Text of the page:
Where is Mrs. Christie? She’s at a party drinking double cream fending off tiresome newspapermen still enquiring over those eleven days. The new one-woman show written and directed by Chris Jaeger with Liz Grand – senior actor with the Worcester Repertory Company – playing the best-selling mystery writer opens in 1957 as Agatha receives a begrudgingly congratulatory note from Noel Coward on her success with The Mousetrap’s record-breaking run.
The audience are taken on a detailed autobiographical journey of Agatha’s life as she sits with ankles crossed recalling all that led up to the events of 1926. An episode in her life dubbed her own real life mystery that created widespread media interest the likes of which had never been seen before: and would continue to haunt her throughout her life.
The abandoned Morris Cowley – her pride and joy bought with a highly lucrative book advance – car found by the Surrey beauty spot, rumours of an affair, the husband Archibald Christie being constantly dragged in for questioning, it had all the elements of one of her hugely popular detective stories.
Like most people I knew about the missing eleven days but I’d never really grasped what had happened. I think I do now, and it is not really a mystery after all. Here is a woman with a philandering husband who after a blazing row decides to give him a taste of his own medicine and decides quite deliberately to ‘disappear’. She actually writes a note to her own brother-in-law with clues as to her whereabouts, so that Archie will eventually find her.
The furore over her disappearance was perhaps to be expected and it is fair to say ‘Mrs. Christie’ as the recordings of BBC news bulletins interspersed throughout the piece, constantly refer to her as, revels and delights in all the consternation she is causing. She was, as she conspiratorially informs us, quite well living under an assumed name – the name of her husband’s mistress – at a very fashionable well-to-do spa hotel in Harrogate. She simply wanted Archie to suffer, seems fair enough to me, he was a cad and a bounder and he put her down about her weight: I dare say her fondness for double cream won’t have helped.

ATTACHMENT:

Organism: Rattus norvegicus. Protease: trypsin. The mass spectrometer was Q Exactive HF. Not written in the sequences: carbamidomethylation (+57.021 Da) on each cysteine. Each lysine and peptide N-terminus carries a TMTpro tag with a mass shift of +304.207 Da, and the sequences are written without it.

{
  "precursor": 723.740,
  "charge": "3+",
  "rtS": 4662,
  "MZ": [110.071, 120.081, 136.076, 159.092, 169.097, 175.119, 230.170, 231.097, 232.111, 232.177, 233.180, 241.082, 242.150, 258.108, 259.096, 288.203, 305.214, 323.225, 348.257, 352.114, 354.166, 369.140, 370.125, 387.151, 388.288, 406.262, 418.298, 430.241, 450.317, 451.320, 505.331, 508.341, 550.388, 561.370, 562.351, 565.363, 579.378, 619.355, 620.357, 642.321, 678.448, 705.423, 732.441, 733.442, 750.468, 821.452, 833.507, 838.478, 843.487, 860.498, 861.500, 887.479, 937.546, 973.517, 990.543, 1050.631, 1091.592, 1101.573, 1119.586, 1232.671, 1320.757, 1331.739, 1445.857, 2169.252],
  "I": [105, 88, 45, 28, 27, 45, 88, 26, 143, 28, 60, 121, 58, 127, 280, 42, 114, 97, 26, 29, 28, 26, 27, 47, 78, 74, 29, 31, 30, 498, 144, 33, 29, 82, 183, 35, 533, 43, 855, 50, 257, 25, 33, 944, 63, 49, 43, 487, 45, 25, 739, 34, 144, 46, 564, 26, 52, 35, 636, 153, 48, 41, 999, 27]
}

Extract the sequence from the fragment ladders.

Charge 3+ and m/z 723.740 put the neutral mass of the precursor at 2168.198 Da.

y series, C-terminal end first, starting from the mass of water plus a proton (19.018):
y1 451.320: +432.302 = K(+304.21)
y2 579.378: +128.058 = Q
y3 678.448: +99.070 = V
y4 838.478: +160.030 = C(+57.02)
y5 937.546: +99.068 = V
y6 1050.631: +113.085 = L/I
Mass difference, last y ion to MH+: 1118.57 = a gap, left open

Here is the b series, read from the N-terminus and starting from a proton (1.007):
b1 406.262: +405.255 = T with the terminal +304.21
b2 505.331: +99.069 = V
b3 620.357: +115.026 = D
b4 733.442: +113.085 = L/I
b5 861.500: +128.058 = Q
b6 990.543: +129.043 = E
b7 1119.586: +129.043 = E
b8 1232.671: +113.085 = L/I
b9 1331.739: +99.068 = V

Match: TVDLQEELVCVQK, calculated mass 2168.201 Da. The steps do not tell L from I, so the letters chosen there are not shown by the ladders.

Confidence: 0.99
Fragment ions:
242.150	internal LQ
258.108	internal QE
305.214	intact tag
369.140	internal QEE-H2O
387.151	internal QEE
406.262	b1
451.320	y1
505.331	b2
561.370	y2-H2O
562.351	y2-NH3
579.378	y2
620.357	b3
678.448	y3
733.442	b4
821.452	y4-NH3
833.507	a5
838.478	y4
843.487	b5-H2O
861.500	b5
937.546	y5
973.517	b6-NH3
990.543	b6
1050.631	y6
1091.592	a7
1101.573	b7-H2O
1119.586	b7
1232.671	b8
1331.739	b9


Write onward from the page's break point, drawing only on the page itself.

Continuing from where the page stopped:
Appearances can be deceptive, despite on the surface being the most popular detective fiction author of the day, behind the scenes Agatha Christie is desperately lonely. Her marriage to the dashing airman is essentially over, her young daughter worships her father and lets her know in no uncertain terms, and then her dear mother dies suddenly. It is quite possible she wasn’t thinking straight, under a lot of stress, grieving over her mother to whom she was very close. And let’s face it he was a cad, practicing his golf swing with Nancy Neele right under her nose.
What is rather fun with this play is to look at the way the country reacted in 1926, ably aided and abetted by the newspapers publishing all manner of sensational stories surrounding the disappearance, and then comparing it to the post-truth world of today. Even back then folk would much rather reach for the fiction, even finding so-called clues from the pages of her novels, rather than being satisfied with the irrefutable facts.
Where is Mrs. Christie? is a gentle sunday afternoon drama, I was hoping for a bit more intrigue some blood on the carpet: the discovery of a body or two would have spiced it up. Liz Grand has a definite look of Agatha. I can quite see her slipping into a fashionable Harrogate hotel, blending into the background and quietly observing the guests.